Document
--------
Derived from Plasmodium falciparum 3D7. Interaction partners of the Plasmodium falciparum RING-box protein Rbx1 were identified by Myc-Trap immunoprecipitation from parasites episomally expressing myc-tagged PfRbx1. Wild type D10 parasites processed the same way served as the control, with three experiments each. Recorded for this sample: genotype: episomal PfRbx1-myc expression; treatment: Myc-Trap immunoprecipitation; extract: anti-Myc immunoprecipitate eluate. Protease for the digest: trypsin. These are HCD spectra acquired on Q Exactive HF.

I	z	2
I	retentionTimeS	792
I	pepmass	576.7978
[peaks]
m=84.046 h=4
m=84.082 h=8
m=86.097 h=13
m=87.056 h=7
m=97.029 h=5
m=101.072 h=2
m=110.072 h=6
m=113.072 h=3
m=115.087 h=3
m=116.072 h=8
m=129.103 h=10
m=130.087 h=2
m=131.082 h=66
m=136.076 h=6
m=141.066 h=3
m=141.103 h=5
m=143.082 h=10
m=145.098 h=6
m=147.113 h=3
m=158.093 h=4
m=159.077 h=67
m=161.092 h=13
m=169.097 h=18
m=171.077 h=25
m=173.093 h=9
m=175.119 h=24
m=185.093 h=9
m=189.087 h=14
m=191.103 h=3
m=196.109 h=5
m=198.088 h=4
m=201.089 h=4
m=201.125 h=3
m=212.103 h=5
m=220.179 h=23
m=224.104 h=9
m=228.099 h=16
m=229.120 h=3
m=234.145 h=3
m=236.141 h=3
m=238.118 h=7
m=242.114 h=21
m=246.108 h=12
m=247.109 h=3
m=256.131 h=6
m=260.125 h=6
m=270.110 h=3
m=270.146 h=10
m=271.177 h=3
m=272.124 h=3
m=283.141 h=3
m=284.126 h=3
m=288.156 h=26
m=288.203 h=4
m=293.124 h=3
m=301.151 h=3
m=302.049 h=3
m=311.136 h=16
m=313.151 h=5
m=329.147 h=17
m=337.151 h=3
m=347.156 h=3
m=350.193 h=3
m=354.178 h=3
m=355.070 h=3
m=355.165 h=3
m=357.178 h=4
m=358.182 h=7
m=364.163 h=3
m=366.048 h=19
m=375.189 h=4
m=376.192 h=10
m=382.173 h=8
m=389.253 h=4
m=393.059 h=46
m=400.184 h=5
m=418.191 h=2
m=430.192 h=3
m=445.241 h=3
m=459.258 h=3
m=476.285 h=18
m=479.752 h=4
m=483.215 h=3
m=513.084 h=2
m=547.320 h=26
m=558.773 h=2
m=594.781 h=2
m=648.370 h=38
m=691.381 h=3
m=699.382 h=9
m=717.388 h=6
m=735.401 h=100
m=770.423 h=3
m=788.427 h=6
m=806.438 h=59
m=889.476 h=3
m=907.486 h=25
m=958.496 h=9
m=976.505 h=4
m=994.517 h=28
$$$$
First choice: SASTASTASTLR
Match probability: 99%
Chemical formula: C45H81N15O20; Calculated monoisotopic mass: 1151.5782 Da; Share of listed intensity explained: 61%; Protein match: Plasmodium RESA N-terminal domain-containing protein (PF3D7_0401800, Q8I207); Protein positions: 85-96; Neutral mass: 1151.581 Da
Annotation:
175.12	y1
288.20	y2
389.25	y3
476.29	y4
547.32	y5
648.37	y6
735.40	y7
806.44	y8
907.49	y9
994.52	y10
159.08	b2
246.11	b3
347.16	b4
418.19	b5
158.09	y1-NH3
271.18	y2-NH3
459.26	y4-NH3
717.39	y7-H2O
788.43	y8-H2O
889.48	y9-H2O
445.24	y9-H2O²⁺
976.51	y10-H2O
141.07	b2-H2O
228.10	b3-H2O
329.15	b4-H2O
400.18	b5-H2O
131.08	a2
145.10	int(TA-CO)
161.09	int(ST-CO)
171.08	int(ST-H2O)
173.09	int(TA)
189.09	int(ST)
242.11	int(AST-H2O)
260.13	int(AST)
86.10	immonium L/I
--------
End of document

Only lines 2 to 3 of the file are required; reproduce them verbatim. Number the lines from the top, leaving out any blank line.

I	z	2
I	retentionTimeS	792